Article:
Prozac Nation took a while to build, but by the end I well and truly felt for Elizabeth, played by Christina Ricci. I’ve always been a fan of her work, and thought her work in Monster was unfairly overshadowed by Charlize Theron. In Prozac Nation her performance is great, if not jaw dropping. I wonder if maybe her other role as co-producer meant that she wasn’t pushed quite as far as she should have been. She was, however pushed to limits of 80’s fashion, which, whilst admirable, makes you wonder what we were all thinking back then.
Michelle Williams is fantastic, seeming like she is completely comfortable with the role without ever overplaying it, and Jason Biggs gets to show that he can play characters other than the pie poker.
This isn’t a very grungy looking film, looking a bit more like If These Walls Can Talk than, say, the drug addled Spun. Unfortunately the DVD presentation of the film was in 4:3, so I can’t really comment on the cinematography (Eagle Entertainment seems to have a habit of doing this – grrr!)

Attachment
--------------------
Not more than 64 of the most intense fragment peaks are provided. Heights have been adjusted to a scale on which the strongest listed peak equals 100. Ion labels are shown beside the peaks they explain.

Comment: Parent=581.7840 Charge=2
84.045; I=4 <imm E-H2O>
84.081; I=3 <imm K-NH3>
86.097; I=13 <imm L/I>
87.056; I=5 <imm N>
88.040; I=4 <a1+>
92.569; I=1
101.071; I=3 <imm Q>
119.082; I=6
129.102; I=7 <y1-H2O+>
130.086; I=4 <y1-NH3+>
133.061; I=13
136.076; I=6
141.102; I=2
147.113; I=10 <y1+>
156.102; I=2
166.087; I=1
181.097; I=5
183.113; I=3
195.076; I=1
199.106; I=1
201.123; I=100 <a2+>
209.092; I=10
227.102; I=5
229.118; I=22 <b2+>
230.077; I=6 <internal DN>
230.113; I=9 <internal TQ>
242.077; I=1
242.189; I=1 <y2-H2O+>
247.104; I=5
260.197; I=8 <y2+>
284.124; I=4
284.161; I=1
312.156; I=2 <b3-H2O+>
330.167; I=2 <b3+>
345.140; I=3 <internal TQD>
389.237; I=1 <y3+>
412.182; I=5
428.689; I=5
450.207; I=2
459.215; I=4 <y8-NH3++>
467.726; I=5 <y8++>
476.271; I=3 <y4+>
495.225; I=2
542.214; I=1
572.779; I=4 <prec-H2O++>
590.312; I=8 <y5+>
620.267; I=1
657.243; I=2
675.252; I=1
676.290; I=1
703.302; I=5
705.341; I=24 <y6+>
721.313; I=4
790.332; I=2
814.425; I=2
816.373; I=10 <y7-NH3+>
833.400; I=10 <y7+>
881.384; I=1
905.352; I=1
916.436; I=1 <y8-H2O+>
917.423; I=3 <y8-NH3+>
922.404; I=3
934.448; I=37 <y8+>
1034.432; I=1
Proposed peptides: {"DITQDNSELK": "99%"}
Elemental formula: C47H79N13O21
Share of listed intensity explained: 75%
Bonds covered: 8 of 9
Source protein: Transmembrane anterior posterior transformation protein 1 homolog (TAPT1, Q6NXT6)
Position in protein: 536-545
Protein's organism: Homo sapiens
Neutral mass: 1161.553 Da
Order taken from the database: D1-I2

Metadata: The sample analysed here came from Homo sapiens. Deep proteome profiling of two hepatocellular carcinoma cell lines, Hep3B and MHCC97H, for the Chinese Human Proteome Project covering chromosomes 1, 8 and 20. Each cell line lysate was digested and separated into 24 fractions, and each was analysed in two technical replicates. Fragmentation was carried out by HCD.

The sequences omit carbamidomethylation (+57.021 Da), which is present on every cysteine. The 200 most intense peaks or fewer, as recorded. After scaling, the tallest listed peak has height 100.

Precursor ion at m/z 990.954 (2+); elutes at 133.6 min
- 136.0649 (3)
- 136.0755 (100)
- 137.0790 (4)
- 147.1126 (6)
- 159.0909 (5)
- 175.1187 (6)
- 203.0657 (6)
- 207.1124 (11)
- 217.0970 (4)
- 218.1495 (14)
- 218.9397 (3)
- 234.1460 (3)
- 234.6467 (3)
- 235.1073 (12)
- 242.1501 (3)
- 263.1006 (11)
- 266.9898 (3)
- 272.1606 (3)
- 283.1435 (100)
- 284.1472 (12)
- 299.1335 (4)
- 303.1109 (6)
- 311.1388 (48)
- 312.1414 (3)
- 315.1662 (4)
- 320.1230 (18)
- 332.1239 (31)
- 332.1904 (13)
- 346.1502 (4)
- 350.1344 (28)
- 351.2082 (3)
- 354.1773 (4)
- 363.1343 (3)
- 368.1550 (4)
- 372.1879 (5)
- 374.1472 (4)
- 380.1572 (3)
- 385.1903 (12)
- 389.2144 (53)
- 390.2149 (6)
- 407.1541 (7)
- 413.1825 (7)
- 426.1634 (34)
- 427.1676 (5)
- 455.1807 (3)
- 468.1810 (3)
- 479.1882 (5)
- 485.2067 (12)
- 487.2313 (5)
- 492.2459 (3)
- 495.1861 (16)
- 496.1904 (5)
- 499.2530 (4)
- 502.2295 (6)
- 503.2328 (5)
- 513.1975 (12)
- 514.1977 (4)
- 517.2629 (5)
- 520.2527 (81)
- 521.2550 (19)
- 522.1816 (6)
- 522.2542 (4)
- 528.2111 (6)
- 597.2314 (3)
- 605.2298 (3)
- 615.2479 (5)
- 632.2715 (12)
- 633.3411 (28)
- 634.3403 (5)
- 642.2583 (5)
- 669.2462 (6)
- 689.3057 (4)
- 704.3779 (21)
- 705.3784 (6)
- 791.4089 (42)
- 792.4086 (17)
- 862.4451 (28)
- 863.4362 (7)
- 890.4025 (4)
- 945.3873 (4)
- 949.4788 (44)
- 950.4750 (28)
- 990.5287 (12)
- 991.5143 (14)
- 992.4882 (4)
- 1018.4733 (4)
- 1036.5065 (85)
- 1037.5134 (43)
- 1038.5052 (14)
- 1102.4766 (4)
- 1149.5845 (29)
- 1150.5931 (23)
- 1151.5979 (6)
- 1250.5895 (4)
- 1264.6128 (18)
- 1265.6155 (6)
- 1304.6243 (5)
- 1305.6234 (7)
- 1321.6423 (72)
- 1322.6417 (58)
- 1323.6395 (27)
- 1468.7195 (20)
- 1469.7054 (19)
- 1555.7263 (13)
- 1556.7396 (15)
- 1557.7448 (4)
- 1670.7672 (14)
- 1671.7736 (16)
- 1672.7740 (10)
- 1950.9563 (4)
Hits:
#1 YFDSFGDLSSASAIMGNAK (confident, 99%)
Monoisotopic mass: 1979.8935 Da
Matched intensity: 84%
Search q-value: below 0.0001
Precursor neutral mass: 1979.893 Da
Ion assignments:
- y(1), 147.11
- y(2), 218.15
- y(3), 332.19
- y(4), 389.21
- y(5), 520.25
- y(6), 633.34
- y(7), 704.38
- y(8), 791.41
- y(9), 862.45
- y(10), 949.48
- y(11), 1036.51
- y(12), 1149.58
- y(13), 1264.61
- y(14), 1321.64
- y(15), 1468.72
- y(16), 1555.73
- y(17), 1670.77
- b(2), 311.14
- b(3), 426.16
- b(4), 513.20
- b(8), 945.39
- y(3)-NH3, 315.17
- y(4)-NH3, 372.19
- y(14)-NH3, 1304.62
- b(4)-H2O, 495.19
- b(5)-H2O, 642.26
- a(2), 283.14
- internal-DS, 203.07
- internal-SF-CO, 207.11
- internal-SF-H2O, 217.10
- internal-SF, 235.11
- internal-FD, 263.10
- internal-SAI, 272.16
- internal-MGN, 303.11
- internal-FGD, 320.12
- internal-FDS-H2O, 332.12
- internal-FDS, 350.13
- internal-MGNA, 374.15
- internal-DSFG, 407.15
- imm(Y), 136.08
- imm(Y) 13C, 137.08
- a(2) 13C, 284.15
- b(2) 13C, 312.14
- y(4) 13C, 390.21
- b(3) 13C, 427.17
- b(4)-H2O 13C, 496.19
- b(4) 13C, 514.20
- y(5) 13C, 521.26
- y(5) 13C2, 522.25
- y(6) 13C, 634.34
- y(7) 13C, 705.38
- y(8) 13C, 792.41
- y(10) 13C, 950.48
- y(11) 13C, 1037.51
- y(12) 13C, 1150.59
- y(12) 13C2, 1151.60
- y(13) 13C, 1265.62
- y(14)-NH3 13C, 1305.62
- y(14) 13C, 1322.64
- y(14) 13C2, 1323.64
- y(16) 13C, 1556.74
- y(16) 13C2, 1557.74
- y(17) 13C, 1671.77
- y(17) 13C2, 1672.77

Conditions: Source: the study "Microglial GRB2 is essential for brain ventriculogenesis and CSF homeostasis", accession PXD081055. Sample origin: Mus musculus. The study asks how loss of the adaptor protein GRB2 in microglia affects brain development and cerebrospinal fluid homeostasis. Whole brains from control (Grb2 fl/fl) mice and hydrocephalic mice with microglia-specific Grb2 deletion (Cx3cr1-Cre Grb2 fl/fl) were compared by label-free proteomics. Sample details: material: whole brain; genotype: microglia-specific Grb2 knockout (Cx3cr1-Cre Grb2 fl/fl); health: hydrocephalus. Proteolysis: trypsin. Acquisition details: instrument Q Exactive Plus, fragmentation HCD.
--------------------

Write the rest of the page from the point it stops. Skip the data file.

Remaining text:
Prozac Nation does a fantastic job of probing the complex issues surrounding the treatment of depression. It’s truly eye-opening to see someone go from yelling abuse to crying apologetically, then back again. I can’t think of any other films that presented depression in such a convincing manner – many have been to extremes (Secretary, Girl, Interrupted) but I can’t think of any quite like Prozac Nation.
I’m now inclined to go out and read the book. This is a great film that takes a while to get going, but after a while you can’t help but be entranced by Elizabeth Wurtzel’s story.Rating: